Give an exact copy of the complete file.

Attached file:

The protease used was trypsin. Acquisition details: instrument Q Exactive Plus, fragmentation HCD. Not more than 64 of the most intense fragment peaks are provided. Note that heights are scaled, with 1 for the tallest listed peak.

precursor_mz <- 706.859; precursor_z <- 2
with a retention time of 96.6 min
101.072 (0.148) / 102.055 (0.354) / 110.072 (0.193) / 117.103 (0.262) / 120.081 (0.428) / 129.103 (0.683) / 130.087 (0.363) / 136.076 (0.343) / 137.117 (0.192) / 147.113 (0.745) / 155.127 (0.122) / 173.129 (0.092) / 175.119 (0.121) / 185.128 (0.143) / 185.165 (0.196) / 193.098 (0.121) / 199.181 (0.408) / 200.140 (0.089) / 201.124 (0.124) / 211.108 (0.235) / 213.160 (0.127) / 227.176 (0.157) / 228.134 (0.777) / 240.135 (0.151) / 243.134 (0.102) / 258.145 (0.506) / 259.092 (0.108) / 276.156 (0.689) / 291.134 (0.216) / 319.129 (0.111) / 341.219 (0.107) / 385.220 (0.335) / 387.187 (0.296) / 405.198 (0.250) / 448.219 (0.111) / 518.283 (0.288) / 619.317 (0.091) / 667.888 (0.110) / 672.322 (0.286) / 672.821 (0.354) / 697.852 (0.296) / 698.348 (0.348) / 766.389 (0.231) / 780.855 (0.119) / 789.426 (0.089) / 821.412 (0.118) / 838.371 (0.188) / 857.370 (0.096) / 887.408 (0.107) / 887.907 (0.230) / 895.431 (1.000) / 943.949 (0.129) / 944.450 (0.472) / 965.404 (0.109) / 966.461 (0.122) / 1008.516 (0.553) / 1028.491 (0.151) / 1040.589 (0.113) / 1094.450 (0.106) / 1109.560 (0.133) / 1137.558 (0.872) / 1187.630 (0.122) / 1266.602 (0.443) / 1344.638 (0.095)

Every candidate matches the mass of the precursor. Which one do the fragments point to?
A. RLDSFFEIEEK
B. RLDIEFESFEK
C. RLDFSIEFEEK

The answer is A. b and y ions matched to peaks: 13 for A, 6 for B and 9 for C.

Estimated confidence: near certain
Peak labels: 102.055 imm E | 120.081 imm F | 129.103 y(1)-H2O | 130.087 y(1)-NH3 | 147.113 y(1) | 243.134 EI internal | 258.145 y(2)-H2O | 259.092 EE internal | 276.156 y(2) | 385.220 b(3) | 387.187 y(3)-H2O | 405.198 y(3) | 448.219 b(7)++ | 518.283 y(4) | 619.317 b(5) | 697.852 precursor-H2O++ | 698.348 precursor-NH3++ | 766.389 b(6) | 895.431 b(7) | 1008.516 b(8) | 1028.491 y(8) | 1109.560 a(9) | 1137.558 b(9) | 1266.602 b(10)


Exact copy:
The protease used was trypsin. Acquisition details: instrument Q Exactive Plus, fragmentation HCD. Not more than 64 of the most intense fragment peaks are provided. Note that heights are scaled, with 1 for the tallest listed peak.

precursor_mz <- 706.859; precursor_z <- 2
with a retention time of 96.6 min
101.072 (0.148) / 102.055 (0.354) / 110.072 (0.193) / 117.103 (0.262) / 120.081 (0.428) / 129.103 (0.683) / 130.087 (0.363) / 136.076 (0.343) / 137.117 (0.192) / 147.113 (0.745) / 155.127 (0.122) / 173.129 (0.092) / 175.119 (0.121) / 185.128 (0.143) / 185.165 (0.196) / 193.098 (0.121) / 199.181 (0.408) / 200.140 (0.089) / 201.124 (0.124) / 211.108 (0.235) / 213.160 (0.127) / 227.176 (0.157) / 228.134 (0.777) / 240.135 (0.151) / 243.134 (0.102) / 258.145 (0.506) / 259.092 (0.108) / 276.156 (0.689) / 291.134 (0.216) / 319.129 (0.111) / 341.219 (0.107) / 385.220 (0.335) / 387.187 (0.296) / 405.198 (0.250) / 448.219 (0.111) / 518.283 (0.288) / 619.317 (0.091) / 667.888 (0.110) / 672.322 (0.286) / 672.821 (0.354) / 697.852 (0.296) / 698.348 (0.348) / 766.389 (0.231) / 780.855 (0.119) / 789.426 (0.089) / 821.412 (0.118) / 838.371 (0.188) / 857.370 (0.096) / 887.408 (0.107) / 887.907 (0.230) / 895.431 (1.000) / 943.949 (0.129) / 944.450 (0.472) / 965.404 (0.109) / 966.461 (0.122) / 1008.516 (0.553) / 1028.491 (0.151) / 1040.589 (0.113) / 1094.450 (0.106) / 1109.560 (0.133) / 1137.558 (0.872) / 1187.630 (0.122) / 1266.602 (0.443) / 1344.638 (0.095)

Every candidate matches the mass of the precursor. Which one do the fragments point to?
A. RLDSFFEIEEK
B. RLDIEFESFEK
C. RLDFSIEFEEK

The answer is A. b and y ions matched to peaks: 13 for A, 6 for B and 9 for C.

Estimated confidence: near certain
Peak labels: 102.055 imm E | 120.081 imm F | 129.103 y(1)-H2O | 130.087 y(1)-NH3 | 147.113 y(1) | 243.134 EI internal | 258.145 y(2)-H2O | 259.092 EE internal | 276.156 y(2) | 385.220 b(3) | 387.187 y(3)-H2O | 405.198 y(3) | 448.219 b(7)++ | 518.283 y(4) | 619.317 b(5) | 697.852 precursor-H2O++ | 698.348 precursor-NH3++ | 766.389 b(6) | 895.431 b(7) | 1008.516 b(8) | 1028.491 y(8) | 1109.560 a(9) | 1137.558 b(9) | 1266.602 b(10)